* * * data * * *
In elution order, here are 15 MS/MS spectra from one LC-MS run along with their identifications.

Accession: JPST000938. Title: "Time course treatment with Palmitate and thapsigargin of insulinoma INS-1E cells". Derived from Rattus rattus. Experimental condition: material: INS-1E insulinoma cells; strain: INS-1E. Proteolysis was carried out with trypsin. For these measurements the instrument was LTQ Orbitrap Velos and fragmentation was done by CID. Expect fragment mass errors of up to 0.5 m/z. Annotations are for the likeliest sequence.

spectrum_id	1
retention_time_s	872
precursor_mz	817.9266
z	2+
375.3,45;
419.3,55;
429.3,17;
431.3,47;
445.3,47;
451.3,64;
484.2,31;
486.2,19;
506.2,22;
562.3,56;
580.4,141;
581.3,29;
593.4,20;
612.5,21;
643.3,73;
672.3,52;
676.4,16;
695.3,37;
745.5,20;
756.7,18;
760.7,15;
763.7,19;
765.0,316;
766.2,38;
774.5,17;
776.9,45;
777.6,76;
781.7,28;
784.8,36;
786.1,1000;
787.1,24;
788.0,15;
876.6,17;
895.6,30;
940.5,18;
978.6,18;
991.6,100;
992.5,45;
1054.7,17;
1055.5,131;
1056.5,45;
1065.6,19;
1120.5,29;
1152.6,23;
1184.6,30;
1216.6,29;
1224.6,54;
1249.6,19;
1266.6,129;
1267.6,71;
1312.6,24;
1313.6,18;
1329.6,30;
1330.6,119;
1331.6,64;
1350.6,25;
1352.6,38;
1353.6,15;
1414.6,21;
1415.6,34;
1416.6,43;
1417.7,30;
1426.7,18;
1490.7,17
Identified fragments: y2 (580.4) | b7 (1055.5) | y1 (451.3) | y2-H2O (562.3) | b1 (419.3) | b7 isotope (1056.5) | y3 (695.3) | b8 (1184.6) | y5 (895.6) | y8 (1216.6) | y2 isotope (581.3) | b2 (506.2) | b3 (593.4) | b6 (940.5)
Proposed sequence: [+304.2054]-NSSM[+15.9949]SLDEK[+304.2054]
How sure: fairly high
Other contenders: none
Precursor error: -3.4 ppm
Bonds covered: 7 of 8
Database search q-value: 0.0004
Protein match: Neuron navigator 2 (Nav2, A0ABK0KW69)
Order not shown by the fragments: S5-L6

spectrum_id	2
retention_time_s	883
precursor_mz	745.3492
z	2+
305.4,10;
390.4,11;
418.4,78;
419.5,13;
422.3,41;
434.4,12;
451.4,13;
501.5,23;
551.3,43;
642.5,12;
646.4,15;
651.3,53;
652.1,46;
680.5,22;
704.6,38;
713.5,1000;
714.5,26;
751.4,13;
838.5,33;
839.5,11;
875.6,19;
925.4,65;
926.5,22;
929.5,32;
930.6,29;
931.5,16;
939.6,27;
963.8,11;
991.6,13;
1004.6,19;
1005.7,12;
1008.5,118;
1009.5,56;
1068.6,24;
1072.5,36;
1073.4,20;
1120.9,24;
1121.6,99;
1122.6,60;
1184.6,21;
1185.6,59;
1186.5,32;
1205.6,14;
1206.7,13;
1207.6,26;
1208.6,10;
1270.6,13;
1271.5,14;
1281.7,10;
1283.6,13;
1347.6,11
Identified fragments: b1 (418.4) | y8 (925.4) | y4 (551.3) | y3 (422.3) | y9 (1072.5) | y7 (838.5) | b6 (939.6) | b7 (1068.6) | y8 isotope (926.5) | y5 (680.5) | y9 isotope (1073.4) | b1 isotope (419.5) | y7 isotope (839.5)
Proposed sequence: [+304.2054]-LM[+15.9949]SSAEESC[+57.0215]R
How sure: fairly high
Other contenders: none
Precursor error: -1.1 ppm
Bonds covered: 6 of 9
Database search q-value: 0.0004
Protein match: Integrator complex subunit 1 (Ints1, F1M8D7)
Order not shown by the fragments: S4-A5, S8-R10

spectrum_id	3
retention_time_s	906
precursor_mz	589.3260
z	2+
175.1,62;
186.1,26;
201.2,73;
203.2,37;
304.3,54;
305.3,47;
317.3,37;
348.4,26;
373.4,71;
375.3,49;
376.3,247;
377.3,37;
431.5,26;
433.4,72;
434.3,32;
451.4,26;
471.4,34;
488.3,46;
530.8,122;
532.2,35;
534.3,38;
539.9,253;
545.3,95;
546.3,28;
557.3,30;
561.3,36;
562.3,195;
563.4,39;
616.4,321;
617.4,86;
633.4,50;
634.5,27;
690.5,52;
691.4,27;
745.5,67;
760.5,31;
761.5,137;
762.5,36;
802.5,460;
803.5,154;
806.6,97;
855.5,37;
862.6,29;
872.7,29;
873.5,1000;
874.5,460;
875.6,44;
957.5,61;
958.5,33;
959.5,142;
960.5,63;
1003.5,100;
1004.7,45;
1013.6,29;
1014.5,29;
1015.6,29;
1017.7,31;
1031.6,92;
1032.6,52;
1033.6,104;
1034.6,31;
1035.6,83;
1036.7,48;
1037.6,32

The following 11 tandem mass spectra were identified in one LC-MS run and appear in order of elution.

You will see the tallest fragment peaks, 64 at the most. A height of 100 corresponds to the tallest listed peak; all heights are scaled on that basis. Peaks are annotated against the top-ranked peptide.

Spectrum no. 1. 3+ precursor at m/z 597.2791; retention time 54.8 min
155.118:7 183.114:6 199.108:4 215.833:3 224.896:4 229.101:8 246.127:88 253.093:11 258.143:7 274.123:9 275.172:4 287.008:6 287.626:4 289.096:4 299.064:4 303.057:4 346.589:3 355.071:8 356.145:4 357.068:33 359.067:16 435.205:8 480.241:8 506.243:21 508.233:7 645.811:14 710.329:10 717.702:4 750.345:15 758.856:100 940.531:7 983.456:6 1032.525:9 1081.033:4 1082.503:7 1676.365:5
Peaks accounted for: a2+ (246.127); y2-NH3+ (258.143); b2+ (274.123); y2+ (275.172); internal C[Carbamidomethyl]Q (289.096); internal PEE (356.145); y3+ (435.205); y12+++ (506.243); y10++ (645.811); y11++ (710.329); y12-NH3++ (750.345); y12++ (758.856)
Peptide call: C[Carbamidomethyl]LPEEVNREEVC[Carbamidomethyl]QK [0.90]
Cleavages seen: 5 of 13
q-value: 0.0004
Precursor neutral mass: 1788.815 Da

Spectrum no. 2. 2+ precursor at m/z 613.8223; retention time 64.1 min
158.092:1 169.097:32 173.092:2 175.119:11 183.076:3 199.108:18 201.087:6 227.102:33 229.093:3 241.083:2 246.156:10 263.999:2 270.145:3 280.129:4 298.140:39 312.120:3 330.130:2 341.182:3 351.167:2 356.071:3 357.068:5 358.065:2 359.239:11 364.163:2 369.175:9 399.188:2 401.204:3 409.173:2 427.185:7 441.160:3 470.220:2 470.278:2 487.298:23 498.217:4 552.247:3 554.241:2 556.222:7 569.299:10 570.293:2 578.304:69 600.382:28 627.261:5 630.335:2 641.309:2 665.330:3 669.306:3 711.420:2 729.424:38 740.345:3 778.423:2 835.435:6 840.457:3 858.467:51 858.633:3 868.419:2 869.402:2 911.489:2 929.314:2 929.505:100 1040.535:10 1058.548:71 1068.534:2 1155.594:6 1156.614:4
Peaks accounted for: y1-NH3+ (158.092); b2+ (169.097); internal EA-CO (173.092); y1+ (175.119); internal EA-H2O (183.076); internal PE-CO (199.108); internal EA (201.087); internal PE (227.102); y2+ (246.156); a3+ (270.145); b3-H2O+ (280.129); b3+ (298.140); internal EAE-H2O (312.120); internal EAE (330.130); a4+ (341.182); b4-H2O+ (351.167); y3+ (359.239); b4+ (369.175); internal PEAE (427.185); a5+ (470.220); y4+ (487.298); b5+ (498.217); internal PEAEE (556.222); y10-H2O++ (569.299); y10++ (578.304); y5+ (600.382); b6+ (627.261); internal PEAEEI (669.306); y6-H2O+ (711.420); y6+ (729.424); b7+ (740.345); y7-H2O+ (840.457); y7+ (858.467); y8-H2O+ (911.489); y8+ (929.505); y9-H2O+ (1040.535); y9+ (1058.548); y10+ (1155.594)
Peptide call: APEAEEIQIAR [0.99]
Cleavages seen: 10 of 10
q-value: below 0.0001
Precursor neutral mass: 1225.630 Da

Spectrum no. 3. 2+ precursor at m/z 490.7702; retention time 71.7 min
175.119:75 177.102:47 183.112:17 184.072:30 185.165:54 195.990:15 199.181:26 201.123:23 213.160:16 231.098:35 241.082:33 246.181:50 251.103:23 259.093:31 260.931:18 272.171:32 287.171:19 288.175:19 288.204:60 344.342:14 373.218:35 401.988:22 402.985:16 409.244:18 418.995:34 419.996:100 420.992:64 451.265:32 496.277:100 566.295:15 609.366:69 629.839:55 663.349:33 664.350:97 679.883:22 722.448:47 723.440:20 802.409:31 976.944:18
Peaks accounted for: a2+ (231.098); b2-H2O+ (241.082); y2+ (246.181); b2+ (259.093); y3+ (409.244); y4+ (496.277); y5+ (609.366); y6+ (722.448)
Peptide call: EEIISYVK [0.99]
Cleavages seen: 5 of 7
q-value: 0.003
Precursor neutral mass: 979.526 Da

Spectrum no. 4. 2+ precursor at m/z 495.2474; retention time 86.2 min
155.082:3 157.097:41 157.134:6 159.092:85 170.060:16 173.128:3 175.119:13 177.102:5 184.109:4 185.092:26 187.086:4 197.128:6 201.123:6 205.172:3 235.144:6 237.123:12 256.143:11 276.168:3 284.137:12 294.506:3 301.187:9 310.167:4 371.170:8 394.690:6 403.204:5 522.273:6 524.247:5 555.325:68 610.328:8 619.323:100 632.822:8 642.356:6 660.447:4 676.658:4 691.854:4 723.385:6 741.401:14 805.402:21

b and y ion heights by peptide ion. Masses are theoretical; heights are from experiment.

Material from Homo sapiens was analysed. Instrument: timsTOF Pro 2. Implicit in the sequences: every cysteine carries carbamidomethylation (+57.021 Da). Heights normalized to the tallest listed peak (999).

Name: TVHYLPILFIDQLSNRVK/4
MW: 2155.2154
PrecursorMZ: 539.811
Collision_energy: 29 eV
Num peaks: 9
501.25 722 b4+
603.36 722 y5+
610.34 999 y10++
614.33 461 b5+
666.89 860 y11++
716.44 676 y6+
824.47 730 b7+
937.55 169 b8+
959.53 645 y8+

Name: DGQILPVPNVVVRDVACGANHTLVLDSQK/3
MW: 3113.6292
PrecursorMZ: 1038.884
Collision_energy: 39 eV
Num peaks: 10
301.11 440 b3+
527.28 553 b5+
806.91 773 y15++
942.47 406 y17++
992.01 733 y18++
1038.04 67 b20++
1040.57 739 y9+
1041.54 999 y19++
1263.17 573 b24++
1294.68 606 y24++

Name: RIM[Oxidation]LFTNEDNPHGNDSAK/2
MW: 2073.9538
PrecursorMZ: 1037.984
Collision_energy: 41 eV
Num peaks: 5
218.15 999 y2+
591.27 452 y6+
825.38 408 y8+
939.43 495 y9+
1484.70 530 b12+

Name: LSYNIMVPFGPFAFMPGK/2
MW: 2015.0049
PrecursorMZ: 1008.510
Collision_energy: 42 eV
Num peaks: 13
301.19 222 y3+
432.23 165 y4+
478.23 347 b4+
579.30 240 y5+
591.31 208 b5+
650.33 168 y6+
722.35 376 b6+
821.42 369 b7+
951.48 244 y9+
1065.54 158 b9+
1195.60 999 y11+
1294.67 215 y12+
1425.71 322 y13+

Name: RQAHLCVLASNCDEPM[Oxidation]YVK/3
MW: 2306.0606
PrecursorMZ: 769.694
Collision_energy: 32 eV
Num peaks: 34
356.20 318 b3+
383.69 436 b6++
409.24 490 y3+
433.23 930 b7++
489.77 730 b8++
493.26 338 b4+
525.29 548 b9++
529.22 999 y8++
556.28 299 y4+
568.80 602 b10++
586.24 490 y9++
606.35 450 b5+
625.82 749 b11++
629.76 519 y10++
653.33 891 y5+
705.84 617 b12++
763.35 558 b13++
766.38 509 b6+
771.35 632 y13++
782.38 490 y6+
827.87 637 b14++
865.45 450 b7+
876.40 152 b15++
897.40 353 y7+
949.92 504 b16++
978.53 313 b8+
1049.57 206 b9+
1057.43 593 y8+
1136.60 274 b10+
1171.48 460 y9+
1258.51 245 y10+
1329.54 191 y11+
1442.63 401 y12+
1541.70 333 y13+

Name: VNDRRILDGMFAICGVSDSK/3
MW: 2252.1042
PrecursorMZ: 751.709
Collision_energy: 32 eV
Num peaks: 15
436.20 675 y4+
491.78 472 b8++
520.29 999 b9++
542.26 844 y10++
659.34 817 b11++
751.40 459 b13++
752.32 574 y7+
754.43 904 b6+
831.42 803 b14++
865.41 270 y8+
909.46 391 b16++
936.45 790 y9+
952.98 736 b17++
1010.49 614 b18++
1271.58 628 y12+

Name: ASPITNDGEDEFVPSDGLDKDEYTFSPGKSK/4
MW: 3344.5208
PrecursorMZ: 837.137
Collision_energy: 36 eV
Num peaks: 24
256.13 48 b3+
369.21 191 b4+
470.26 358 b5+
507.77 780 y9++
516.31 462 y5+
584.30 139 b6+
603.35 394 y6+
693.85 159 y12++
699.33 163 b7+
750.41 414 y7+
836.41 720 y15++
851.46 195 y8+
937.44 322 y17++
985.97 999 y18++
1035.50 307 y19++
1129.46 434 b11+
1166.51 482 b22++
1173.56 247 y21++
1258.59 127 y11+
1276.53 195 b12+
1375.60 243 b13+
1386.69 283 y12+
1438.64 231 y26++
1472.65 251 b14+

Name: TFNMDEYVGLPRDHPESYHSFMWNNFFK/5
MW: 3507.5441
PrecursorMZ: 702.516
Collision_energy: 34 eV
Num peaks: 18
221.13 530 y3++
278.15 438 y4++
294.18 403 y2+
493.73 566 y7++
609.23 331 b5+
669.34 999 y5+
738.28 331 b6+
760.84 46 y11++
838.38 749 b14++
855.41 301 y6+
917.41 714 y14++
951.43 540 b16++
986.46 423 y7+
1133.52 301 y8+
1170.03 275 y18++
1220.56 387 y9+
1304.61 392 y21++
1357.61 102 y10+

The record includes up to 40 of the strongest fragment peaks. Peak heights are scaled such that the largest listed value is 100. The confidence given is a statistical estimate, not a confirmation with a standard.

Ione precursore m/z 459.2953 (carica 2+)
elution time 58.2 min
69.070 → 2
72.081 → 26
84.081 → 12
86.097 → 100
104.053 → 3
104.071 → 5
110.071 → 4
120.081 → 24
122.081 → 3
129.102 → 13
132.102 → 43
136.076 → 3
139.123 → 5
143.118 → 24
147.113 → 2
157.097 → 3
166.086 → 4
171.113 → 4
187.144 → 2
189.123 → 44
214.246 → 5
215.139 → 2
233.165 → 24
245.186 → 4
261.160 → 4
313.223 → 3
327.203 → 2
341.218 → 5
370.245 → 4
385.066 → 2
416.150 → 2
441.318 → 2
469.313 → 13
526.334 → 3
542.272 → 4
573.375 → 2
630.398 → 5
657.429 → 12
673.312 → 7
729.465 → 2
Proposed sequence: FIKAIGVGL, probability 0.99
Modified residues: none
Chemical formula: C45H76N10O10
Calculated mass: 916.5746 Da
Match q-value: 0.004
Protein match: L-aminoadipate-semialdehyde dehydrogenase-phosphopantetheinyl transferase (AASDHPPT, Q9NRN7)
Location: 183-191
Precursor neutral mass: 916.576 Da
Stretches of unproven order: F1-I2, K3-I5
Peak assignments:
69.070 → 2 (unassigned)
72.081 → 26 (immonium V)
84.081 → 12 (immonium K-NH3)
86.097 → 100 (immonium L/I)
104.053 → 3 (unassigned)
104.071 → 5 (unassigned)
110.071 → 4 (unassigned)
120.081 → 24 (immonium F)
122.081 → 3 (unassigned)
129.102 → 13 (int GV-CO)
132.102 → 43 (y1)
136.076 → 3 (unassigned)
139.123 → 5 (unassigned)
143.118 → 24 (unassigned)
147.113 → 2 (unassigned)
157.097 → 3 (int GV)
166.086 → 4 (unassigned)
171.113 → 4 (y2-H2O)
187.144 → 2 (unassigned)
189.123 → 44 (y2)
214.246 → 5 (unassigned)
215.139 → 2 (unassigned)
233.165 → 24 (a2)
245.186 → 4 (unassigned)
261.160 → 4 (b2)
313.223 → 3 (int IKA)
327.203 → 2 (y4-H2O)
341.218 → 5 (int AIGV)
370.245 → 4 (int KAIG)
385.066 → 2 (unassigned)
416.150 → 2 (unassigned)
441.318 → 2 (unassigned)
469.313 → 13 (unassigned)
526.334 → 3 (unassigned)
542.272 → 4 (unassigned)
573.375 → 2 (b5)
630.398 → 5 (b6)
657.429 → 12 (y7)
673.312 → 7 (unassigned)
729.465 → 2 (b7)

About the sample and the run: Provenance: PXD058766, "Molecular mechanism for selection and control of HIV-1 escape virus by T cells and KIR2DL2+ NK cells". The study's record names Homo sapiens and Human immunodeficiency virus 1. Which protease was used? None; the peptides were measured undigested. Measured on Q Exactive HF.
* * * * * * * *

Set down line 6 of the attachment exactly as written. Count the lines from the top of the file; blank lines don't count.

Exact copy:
z	2+